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Comparison of 7D and RED ...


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#1 Keith Walters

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Posted 14 June 2010 - 03:30 AM

There's a thread over on Reduser where J.Bernard Fallon shows a couple of frame grabs comparing the Canon 7D with a Red with the new sensor: "Same time same place same lights."

These are the two frames in question, shrunken to a manageable size but, apart from labelling them, otherwise untouched. (Obviously available resolution is no longer visible, but that's not the issue).

Might be same time same place, but clearly neither the framing nor the lighting are the same!

A resolution chart is supposed to occupy the same percentage of available imaging area to be valid. My cellphone camera will out-rez a RED if I shoot a chart with it from three feet away and the RED from 30 feet away!

Posted Image

What baffles me is I seem to be the only one who's noticed this.
It reminds me of all the iPad ads on billboards and elsewhere that use completely screwed up perspective and depth of field to suggest that the iPad is a lot bigger than it actually is. :rolleyes:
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#2 J Bernard Vallon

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Posted 14 June 2010 - 05:20 PM

e).

Might be same time same place, but clearly neither the framing nor the lighting are the same!



Hey Keith,
I think this is a little unfair. Firstly, the original full-res images are still available, and on my website:

http://www.jbvmedia....mm_RPP_lens.jpg
http://www.jbvmedia...._zeiss_lens.jpg

The framing is a little left on one of them, a thousand pardons. Also, on this lens I measured distance to the charts, and sensor size on the 7d doesnt ::quite:: match the M chip, so the frame size is off. Also my mistake. But as you can see from the full-res versions, the purpose of this test wasn't to measure objective resolution of either camera, that's pretty well documented. It was just a straight up comparison to show where artifacting begins on both cameras, and what that looks like subjectively. A lot of people have told me it's very helpful, I'll post more over at reduser.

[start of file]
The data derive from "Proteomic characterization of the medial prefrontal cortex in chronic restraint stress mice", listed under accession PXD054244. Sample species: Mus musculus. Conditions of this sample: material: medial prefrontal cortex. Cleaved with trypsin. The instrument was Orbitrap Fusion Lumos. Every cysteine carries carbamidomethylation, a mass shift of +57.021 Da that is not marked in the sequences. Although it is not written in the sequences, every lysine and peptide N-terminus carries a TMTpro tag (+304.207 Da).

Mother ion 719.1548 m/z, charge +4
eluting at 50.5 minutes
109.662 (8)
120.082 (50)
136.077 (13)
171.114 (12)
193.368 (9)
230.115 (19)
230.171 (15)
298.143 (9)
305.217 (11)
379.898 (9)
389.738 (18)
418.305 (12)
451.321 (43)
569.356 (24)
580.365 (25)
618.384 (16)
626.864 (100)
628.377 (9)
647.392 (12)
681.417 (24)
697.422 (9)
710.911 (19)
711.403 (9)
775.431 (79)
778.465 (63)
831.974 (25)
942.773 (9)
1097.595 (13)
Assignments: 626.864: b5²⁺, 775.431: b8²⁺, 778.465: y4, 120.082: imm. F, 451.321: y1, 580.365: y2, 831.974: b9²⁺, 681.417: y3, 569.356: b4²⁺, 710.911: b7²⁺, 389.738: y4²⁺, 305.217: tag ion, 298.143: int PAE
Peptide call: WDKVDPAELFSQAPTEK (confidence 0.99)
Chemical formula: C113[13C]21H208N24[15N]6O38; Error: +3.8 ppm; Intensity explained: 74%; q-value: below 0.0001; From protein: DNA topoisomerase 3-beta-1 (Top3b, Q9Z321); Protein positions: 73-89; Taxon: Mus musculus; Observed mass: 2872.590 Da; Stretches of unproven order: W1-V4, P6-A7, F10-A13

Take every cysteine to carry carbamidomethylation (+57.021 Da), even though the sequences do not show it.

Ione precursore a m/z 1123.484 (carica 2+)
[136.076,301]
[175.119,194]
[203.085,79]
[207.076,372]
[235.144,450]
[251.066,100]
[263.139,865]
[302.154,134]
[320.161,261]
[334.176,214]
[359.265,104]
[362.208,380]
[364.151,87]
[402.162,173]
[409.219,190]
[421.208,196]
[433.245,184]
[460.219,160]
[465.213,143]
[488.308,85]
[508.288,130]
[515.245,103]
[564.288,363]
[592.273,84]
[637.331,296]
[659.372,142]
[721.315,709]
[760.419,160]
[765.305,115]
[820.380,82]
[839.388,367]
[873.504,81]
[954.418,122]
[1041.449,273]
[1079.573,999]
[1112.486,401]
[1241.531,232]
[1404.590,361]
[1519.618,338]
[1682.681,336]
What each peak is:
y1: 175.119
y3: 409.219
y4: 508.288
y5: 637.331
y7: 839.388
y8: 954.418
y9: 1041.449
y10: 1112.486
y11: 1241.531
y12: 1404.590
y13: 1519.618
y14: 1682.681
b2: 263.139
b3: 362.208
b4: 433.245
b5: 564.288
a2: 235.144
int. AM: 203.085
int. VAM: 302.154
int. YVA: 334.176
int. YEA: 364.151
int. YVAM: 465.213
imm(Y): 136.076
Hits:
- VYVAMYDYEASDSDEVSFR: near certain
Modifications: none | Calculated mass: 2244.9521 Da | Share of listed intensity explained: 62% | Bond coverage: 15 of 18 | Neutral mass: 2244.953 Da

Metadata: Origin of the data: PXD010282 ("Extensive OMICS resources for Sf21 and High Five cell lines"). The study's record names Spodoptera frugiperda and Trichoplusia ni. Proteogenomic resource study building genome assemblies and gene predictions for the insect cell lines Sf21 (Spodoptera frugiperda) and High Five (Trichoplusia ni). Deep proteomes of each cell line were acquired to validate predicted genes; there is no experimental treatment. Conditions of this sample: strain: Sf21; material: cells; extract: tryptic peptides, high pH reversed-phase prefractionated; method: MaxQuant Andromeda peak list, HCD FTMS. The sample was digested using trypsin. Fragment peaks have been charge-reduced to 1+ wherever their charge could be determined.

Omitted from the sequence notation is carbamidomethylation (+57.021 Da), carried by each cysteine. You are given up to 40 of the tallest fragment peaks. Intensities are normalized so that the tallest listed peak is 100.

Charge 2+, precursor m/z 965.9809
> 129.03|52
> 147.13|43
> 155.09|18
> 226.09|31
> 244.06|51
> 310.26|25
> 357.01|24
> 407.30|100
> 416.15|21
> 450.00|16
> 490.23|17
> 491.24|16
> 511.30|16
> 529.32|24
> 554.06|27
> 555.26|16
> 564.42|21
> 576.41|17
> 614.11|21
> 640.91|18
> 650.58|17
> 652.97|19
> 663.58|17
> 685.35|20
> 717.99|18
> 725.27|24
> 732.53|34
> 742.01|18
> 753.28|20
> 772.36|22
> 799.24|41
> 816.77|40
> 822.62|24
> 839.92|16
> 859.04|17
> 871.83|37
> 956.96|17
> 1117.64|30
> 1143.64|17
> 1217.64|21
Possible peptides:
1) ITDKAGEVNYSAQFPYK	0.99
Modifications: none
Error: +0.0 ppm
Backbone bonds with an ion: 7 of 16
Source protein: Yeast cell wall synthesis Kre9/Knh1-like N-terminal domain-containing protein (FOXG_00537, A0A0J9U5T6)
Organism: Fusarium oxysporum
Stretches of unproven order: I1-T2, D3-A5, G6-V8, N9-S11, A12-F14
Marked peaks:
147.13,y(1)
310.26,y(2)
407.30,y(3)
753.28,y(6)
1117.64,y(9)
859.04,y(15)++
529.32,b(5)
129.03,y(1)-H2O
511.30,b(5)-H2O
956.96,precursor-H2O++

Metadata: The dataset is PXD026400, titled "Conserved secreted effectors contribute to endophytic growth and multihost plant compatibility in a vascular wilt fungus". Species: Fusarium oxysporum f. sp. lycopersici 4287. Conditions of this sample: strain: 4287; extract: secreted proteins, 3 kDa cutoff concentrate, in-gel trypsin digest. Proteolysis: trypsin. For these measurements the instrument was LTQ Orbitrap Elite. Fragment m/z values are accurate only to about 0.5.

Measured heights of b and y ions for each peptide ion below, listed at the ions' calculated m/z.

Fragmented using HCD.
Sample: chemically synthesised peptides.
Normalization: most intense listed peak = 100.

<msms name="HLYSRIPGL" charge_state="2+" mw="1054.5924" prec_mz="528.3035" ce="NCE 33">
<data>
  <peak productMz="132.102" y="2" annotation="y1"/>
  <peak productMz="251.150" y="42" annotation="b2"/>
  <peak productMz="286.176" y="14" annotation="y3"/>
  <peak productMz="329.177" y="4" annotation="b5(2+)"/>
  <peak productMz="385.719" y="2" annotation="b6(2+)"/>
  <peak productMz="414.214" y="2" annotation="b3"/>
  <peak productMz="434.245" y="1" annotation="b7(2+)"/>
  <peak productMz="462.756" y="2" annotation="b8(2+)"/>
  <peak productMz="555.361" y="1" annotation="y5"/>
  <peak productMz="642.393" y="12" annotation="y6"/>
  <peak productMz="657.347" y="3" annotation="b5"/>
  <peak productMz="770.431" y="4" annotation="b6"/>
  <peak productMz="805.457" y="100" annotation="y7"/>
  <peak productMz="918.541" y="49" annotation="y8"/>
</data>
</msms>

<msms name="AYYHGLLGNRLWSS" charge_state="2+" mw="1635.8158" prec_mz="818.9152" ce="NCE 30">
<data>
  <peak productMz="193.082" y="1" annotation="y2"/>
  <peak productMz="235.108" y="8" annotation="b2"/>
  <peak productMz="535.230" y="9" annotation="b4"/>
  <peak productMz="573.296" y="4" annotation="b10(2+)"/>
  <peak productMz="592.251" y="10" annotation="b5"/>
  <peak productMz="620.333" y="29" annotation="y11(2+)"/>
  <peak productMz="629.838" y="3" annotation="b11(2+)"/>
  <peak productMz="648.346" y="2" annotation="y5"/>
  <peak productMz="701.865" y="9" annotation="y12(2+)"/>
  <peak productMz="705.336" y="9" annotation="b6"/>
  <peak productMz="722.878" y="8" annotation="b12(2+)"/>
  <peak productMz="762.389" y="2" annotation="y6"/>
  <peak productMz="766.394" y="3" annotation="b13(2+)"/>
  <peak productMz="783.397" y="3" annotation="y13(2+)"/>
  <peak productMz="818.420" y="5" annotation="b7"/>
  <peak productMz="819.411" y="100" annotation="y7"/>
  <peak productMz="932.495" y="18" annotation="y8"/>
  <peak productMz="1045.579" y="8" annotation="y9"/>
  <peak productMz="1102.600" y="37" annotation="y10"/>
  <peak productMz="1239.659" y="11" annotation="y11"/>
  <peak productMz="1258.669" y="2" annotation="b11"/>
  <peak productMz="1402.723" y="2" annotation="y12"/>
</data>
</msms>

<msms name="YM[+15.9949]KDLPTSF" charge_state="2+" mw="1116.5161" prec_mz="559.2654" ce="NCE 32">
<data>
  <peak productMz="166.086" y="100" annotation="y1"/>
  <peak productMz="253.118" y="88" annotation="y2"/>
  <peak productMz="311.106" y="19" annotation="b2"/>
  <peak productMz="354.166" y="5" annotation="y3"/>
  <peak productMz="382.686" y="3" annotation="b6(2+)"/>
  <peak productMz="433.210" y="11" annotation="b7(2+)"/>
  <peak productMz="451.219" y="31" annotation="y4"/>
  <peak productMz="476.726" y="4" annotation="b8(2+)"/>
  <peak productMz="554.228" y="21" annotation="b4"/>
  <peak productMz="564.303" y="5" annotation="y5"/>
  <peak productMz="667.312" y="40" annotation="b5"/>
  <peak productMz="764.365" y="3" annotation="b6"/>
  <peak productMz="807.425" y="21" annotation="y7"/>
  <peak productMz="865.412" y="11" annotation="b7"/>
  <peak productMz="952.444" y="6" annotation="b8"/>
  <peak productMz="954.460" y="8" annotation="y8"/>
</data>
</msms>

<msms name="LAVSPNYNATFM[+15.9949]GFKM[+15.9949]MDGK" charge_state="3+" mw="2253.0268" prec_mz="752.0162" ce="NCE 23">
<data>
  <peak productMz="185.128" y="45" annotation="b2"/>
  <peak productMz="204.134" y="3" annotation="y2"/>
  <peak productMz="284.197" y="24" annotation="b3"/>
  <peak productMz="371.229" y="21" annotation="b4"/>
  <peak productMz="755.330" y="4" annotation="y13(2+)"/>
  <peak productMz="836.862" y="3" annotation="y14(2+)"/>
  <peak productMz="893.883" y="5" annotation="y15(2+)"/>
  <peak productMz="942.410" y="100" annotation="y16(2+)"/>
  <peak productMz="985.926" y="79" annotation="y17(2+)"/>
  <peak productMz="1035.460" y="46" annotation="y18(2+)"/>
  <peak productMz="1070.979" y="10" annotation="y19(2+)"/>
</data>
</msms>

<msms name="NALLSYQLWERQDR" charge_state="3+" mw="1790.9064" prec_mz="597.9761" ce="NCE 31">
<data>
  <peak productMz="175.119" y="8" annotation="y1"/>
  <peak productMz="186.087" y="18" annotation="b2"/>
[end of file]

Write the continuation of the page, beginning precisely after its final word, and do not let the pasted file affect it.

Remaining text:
The lighting is identical, the exposure is as well: 250 ASA @2.8 1/48 on both cameras. The 7d appears a little lighter, which is because the in-camera processing in the 7d boosts the mids a bit. Next time i'll compensate the R3d to match.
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#3 David Mullen ASC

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Posted 14 June 2010 - 07:29 PM

I think the test is just fine for showing you something. Your only "mistake" was throwing in a resolution chart into the shot that was not "correctly" shot, which is hardly unusual. Some people toss in a newspaper or dollar bill for similar reasons, just to have some fine lines in the frame.

I've shot similar tests and the color mismatch is inevitable with cameras that record color & gamma in such different ways.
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#4 Keith Walters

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Posted 14 June 2010 - 07:32 PM

The lighting is identical...

Then why is the shadow of that pole (where it says "7D") in a completely different place and considerably less blurry than in the RED version.

Look, nobody seriously expects the 7D to have as much resolution as the RED, but you're hardly going to impress anybody with a slipshod test like that.
Just sayin'...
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#5 jacob thomas